1 / 42

420 likes | 444 Views

Knapsack Cryptosystems. Dinara Barshevich JASS’05 St. Petersburg. Brief historical background. 1976, Diffie & Hellman – Public Key Cryptosystem 1977 RSA – the first incarnation of such system 1978 Merkle – Hellman Cryptosystem 1980s years: attacks to MH. Agenda.

Download Presentation
## Knapsack Cryptosystems

**An Image/Link below is provided (as is) to download presentation**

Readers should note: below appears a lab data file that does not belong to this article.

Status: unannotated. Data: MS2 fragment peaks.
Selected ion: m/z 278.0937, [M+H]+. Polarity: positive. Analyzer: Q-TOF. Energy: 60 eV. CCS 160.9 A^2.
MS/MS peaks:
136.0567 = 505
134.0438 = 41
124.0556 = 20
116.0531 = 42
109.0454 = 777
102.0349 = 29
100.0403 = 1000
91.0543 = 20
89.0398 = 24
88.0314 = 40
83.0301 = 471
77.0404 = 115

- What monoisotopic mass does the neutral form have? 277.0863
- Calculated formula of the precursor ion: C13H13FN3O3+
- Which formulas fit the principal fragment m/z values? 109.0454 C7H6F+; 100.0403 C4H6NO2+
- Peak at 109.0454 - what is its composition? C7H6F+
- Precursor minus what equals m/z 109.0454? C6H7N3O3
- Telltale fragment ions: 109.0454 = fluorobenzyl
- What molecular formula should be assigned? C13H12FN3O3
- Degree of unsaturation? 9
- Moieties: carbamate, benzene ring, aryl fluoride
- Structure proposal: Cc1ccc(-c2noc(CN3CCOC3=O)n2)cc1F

Download Policy: Content on the Website is provided to you AS IS for your information and personal use and may not be sold / licensed / shared on other websites without getting consent from its author.
Content is provided to you AS IS for your information and personal use only.
Download presentation by click this link.
While downloading, if for some reason you are not able to download a presentation, the publisher may have deleted the file from their server.
During download, if you can't get a presentation, the file might be deleted by the publisher.

E N D